Q: I am concerned about the negative impact that violent video games may be having on my 18-month-old son. He is at a babysitter’s, where there are shooter-type video games being played often! Should I remove my son from this environment, before any harm is done?
–Curious about Childcare in Prince Albert, SK,
A: Dear Curious,
I commend you for being aware that what’s in your son’s environment will affect him. It is important to speak with your babysitter to understand who is playing the games, and when and where they are doing so. Research has shown that even children as young as your son may be affected by what they are exposed to on a TV screen.
Some of the effects are indirect. For example, from birth to age two, one of the things kids most need is face-to-face interaction with other people. An adult who is distracted by, say, playing video games or watching TV cannot
also give a child the kind of focused attention he needs.
In addition to distracting the babysitter, research has also shown that the video games are probably also distracting your son, even if he does not appear to be paying attention to the screen. Research shows that young children who play in a room where a TV is on in the background do not stay focused on their own play as well as they do when there is no TV–and at this age, learning to maintain attention is some of his most important developmental work.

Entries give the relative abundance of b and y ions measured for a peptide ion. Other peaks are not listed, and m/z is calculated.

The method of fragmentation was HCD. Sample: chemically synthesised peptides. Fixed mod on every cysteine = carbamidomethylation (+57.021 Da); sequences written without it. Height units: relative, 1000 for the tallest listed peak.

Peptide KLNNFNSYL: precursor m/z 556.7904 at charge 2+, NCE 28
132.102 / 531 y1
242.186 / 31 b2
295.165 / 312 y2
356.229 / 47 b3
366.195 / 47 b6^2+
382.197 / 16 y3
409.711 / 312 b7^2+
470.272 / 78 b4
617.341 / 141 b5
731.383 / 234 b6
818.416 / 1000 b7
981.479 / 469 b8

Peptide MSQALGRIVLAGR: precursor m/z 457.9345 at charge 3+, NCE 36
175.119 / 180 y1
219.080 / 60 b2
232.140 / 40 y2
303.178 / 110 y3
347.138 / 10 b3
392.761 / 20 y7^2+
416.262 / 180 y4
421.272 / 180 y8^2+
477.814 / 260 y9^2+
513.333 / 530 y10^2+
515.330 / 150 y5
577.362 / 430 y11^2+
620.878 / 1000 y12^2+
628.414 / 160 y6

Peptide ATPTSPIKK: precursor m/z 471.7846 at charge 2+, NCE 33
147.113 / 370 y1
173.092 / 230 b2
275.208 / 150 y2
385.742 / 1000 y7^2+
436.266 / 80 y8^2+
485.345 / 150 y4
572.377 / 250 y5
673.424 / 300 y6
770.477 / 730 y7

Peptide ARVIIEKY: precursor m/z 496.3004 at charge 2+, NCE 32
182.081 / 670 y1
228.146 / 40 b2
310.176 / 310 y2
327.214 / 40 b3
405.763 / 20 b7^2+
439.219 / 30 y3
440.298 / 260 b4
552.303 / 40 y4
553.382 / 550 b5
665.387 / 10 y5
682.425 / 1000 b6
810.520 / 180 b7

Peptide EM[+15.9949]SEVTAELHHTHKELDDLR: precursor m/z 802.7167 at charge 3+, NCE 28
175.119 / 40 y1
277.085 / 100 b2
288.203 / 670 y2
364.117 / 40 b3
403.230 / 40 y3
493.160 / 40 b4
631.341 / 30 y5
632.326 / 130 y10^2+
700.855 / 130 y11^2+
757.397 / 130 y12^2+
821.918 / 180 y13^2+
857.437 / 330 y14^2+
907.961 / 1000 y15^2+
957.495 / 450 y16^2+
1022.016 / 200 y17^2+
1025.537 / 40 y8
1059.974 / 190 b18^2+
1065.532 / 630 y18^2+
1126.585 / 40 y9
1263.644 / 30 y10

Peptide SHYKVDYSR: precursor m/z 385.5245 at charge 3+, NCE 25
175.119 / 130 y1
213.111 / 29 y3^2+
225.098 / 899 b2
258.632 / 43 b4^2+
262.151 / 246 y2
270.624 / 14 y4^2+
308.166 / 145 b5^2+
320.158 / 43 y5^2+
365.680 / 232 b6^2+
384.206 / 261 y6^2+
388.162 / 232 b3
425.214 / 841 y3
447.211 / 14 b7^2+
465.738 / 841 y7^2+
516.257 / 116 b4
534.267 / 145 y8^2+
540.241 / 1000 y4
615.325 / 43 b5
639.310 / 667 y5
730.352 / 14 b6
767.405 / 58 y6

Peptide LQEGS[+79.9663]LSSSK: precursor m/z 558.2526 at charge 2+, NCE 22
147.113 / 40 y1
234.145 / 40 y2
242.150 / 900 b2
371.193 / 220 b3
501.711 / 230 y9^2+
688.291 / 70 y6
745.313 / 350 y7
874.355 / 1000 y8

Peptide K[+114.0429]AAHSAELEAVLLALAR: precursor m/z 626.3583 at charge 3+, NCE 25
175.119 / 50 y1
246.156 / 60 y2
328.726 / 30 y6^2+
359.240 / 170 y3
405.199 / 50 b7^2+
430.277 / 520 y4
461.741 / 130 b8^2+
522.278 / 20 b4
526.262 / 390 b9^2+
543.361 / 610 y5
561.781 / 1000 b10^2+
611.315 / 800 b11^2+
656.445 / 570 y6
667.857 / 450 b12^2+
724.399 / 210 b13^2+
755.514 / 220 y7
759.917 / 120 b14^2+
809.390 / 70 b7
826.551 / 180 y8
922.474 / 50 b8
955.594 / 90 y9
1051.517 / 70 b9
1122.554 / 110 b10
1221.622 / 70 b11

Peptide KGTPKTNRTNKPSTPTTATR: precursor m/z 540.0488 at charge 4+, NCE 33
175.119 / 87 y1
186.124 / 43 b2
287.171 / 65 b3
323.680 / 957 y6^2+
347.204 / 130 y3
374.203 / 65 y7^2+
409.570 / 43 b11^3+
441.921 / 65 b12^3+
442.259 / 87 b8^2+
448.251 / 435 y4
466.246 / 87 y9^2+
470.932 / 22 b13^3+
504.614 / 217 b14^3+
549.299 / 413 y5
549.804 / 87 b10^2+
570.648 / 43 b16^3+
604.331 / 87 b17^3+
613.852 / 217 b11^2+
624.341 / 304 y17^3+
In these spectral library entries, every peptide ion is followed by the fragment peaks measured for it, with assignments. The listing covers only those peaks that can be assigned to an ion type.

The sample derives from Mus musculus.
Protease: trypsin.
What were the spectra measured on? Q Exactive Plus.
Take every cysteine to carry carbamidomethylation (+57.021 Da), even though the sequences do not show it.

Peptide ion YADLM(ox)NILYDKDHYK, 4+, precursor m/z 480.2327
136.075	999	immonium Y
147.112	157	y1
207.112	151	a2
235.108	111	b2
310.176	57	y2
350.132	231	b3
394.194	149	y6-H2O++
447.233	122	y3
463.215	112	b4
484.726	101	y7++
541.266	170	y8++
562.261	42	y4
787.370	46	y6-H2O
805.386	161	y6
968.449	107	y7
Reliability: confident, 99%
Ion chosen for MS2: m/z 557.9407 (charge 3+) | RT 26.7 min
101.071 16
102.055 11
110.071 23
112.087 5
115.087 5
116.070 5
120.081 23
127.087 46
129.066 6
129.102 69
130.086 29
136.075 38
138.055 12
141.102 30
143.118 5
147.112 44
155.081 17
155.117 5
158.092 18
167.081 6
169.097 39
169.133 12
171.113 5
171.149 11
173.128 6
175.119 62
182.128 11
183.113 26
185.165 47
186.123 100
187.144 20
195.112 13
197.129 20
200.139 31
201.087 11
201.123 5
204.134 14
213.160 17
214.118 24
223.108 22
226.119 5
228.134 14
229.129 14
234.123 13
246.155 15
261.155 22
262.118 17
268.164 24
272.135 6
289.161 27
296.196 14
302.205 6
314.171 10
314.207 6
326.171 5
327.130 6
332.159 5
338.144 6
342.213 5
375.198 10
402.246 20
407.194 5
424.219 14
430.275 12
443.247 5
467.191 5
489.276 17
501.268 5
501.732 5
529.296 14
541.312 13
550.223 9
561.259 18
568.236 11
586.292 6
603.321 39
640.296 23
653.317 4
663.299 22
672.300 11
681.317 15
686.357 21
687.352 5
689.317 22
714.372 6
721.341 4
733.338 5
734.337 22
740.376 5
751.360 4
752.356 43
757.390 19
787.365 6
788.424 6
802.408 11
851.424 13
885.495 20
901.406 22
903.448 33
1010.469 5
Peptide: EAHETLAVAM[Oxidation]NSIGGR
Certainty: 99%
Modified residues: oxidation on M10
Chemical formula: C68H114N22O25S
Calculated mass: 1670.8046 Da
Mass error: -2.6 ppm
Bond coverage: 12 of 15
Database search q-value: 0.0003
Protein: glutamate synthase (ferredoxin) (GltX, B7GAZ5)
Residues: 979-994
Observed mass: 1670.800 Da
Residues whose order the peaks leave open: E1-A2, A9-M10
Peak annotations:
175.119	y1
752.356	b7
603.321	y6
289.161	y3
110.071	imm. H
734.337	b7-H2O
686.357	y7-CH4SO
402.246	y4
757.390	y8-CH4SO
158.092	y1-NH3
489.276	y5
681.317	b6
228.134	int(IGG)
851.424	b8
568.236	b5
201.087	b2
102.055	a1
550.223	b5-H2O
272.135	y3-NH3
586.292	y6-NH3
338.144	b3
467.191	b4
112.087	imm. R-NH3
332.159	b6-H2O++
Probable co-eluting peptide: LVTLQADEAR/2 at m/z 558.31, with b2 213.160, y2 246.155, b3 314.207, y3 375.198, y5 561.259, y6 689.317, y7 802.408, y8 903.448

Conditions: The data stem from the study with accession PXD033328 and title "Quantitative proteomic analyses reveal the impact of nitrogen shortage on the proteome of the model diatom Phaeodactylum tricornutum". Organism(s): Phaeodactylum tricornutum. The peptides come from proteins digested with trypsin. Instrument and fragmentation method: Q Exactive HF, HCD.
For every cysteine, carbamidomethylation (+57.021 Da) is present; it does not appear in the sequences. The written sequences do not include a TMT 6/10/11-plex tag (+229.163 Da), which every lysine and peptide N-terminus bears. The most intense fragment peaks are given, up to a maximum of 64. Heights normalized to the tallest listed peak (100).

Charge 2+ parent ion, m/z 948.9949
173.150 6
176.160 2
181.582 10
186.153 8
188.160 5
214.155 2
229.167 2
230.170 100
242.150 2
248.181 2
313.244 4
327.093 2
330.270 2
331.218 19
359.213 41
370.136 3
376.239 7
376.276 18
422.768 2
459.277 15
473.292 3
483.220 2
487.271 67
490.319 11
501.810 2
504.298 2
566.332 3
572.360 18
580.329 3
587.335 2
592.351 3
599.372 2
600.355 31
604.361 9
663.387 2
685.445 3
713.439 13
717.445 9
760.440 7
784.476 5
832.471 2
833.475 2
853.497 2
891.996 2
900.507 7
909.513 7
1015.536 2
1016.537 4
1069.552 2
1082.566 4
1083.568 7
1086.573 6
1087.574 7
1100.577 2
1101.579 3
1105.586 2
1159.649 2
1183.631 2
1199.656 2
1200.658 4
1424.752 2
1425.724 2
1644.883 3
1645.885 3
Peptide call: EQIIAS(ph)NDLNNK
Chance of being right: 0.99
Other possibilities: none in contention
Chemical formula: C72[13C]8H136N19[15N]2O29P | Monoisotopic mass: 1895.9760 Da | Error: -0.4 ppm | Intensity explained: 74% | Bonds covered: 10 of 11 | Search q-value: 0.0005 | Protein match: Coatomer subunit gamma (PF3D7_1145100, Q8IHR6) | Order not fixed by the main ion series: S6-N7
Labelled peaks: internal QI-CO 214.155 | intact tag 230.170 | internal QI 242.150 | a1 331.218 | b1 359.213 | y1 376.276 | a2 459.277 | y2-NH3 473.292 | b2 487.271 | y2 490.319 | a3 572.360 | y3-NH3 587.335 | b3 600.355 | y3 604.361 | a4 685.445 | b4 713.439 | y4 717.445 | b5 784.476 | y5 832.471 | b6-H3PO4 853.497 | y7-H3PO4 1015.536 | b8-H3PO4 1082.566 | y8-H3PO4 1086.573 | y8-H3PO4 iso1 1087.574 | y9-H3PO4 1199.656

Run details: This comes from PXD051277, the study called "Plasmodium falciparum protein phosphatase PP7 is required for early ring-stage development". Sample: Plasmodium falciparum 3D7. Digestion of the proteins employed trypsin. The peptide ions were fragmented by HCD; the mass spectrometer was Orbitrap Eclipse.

In terms of the violence in the video games, research is not clear on how much an 18-month-old can interpret from a screen. However, there is evidence that babies respond to tone, even if they don’t understand content, and that they are attuned to the feelings of their caregivers. So even if your son doesn’t understand the violence, he may feel anxiety based on the images and sounds that are in this environment.
Given the potential effects, it might be worth asking your sitter to change this part of the environment. Just as you might ask whether your babysitter knows First Aid or how they choose to address bad behavior, you can ask how he or she will use media around your child. It would be ideal if the sitter would agree to eliminate the videogames when your child is around. However, if that is not possible, perhaps you could suggest that the games be played in a room where a door can be closed and your son will be taken elsewhere to play.
Enjoy your media and use them wisely,